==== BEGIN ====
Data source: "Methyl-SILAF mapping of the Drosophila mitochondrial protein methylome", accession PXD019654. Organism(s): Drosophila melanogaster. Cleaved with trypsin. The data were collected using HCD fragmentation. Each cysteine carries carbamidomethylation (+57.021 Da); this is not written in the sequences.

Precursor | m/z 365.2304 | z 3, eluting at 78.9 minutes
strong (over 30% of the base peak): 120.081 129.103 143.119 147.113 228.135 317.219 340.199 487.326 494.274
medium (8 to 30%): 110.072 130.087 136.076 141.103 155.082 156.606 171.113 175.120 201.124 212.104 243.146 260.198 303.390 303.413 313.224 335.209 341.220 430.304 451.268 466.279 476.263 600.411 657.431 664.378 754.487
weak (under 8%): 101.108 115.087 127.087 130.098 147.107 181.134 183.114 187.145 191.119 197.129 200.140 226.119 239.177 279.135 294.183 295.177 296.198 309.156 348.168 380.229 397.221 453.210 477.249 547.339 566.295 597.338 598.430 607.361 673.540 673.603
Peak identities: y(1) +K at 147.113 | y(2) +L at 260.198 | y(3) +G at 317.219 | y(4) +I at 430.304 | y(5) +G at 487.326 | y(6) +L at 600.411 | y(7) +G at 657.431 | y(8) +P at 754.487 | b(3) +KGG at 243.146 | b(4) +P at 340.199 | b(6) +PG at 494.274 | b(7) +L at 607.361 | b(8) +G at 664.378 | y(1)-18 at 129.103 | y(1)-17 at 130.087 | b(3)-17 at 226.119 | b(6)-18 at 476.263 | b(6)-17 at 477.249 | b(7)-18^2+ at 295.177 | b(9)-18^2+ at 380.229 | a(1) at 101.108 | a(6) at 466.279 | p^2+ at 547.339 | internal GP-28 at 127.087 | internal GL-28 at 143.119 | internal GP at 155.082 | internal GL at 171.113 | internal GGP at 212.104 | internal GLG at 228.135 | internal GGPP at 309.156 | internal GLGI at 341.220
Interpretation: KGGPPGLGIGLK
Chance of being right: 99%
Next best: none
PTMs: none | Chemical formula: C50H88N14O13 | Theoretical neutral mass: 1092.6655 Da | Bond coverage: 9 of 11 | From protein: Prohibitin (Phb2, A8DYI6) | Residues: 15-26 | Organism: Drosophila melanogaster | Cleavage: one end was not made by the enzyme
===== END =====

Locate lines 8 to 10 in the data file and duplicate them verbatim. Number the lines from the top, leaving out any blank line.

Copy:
Chance of being right: 99%
Next best: none
PTMs: none | Chemical formula: C50H88N14O13 | Theoretical neutral mass: 1092.6655 Da | Bond coverage: 9 of 11 | From protein: Prohibitin (Phb2, A8DYI6) | Residues: 15-26 | Organism: Drosophila melanogaster | Cleavage: one end was not made by the enzyme